It's important to pack the right items for your trek. Don't forget important things, and definitely don't bring too much as you and/or your porter won't be happy with a load that's too heavy. Here is a list of what you need for a comfortable trekking adventure.
The classic trek route from Lukla to Everest Base Camp is beautiful but has become quite crowded and over-developed. Here are some highly recommended alternatives that take you off the beaten path and let you experience Mt Everest in ways that few people do.
For adventure lovers (and adventurous married couples!) there's hardly a more appealing destination than Nepal. Add the romance of stunning mountain vistas, luxury accommodation, and atmospheric cultural sites to classic adventure activities like trekking and paragliding and you have the ideal honeymoon destination.
How much should you tip your guide and porter after a trek? That depends on a variety of factors: whether you're traveling alone or with a group, for just one week or a whole month, and most importantly, what kind of service you received. Here's a brief article to help you.
From physical preparation and training to packing and visas: there are a few things you must do before heading to the Himalaya to ensure a smooth, safe, and comfortable trip. While you don't need to be Superman or Wonder Woman to enjoy trekking in the Himalaya, the better prepared you are, the more you'll get out of the experience.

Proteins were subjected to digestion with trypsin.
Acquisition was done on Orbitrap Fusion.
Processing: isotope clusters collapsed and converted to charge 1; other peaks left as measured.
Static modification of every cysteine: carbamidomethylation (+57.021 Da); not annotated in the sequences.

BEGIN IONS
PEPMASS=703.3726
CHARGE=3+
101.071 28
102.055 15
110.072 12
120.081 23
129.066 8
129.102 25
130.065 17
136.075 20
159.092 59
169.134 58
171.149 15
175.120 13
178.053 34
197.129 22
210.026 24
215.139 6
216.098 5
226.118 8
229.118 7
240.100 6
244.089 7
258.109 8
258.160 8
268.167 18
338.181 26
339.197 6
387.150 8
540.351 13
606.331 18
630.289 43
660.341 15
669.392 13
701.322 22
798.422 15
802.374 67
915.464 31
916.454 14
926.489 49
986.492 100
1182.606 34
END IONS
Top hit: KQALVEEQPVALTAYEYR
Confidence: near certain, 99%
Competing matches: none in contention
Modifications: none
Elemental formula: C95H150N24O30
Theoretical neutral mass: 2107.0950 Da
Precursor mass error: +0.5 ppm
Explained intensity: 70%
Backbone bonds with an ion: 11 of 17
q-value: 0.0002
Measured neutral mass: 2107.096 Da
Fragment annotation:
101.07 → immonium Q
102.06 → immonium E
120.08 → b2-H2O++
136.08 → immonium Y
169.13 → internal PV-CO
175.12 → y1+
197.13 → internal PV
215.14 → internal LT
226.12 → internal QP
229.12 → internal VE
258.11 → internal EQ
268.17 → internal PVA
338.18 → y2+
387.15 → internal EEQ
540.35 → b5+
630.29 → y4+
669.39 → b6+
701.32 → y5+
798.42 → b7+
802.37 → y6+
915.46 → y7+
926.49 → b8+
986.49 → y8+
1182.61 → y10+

There’s no reason to put off trekking in the Himalaya until the kids have left home. Aside from the amazing landscapes, cultural and wildlife encounters awaiting you, here are some other great reasons why visiting Nepal with your family is a good idea.
Almost anything you need for your trek, you can find in Kathmandu. There are hundreds of small shops packed with equipment lining the streets of Thamel, the main trekkers' hub. You can buy or rent anything you're missing or don't want to pack—from down sleeping bags and jackets to trekking poles, water bottles, and sunglasses.
Lukla is the gateway to the Everest region which everyone passes through en route to Mt. Everest or to other vantage points in the region. Almost everyone flies into Lukla and starts their trek there, given it shaves off a few days of an otherwise already long multi-week adventure. But if you have the time, the trek into Lukla will be one of the highlights of your trek.
If you're trekking in the Himalayas, you may spend a day or two in Pokhara along the way. But the lakeside city is more than a stopover: from spectacular sunrise views and paragliding to boating to a Buddhist temple and dining on traditional Tibetan food, there's plenty to see and do. Here's the perfect plan for spending 24 hours in Pokhara. Spoiler alert: you'll be getting up early.
Influenced by both Indian and Tibetan cuisine, Nepalese food has its own rich flavors and aromas. Here's a selection of dishes you shouldn't miss during your trip to Nepal.